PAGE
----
Looking to expand its footprint in the still small field of socially responsible exchange-traded funds, BlackRock's iShares unit in March filed for what looks to be the first human rights-focused ETF.

The iShares Human Rights Index Fund would join just four other broadly diversified ETFs that use environmental, social and governance (ESG) screens to pick investments. That list includes BlackRock's own iShares KLD 400 Social Index (DSI) and iShares MSCI USA ESG Select Index (KLD). Both funds have reeled in respectable assets flows, with recent amounts of $173.9 million for DSI and $190.7 million for KLD.

But the two other broad-based SRI ETFs--both offered by Pax World--remain tiny. The Pax MSCI North America ESG Index ETF (NASI) had recent assets of $10.4 million and the Pax MSCI EAFE ESG Index ETF(EAPS) had $8.2 million.

While an ETF focused on human rights issues has raised questions about how much value the screens offer, iShares is looking to capitalize on the continuing popularity of SRI investing. Assets in socially responsible mutual funds rose 25% to $69.8 billion on March 30, just shy of the record $70 billion in assets in April 2011, according to Morningstar.

"The iShares Human Rights ETF reflects a growing desire by investors to align their investments with their values," says Joe Keefe, president and CEO of PaxWorld Management in Portsmouth, N.H. "We think a lot of new ESG ETFs are coming down the road."  

The iShares Human Rights Index Fund takes a different approach to the category of SRI funds.  The underlying index aims to exclude companies that provide material support for controversial regimes or governments that are subject to widespread sanctions based on human rights violations. At this time, governments in three countries-Sudan, Iran and Burma-meet those standards, according to MSCI, which created the index for BlackRock in November 2011.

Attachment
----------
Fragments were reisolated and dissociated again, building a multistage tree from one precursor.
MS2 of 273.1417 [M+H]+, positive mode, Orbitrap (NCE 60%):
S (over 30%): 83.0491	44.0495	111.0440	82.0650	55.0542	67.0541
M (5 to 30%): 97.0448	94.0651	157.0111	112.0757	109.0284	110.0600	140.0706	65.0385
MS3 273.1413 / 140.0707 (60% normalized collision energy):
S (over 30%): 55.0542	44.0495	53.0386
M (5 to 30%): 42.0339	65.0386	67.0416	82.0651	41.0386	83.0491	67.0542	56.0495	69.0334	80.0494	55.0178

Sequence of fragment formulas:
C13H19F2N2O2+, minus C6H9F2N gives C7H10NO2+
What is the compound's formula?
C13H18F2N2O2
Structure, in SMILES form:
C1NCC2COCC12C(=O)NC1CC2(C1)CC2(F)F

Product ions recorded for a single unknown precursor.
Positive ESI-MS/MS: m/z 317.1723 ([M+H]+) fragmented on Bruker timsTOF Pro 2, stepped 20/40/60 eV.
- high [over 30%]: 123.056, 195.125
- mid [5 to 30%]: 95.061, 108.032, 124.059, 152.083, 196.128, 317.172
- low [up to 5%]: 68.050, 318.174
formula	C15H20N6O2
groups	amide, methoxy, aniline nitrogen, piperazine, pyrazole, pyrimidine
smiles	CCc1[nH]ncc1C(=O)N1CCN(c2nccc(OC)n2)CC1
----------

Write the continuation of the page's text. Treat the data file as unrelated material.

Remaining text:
"Material support" includes significant involvement with these governments' security forces or strategic industries such as energy and mining. Companies may also be excluded for actions taken by their own employees, private military forces or civilian contractors.

The selection universe for the human rights index is the MSCI All Country World Index (ACWI), which comprises large- and mid-cap companies in developed and emerging markets. As of March 30, there were 2,430 equity securities in the MSCI ACWI. Based on the human rights criteria developed by MSCI, between 50 and 60 stocks generally are eliminated from the index, according to Thomas Kuh, executive director at MSCI. The index will be reconstituted quarterly at the end of January, April, July and October.  

Among the companies excluded in the latest iteration of the index are PetroChina, whose parent company, China National Petroleum Corp., provides extensive support to the oil, natural gas and refining industries in Sudan; Hyundai Heavy Industries of South Korea, which provides oil tankers and equipment for oil refining operations to the government of Iran; and Barrick Gold, whose security forces have been accused of human rights violations at mining operations in Papua New Guinea and Tanzania, according to MSCI.

As is common in SRI portfolios that use environmental, social and governance screens, many of the companies on the excluded list operate in the energy and materials sectors of the economy. For example, the iShares KLD 400 Social Index fund, which is based on the MSCI KLD 400 Social Index, has positions in basic materials, energy and utilities that are half the weight found in the S&P 500, while its technology and healthcare positions are at a third or more than the S&P 500.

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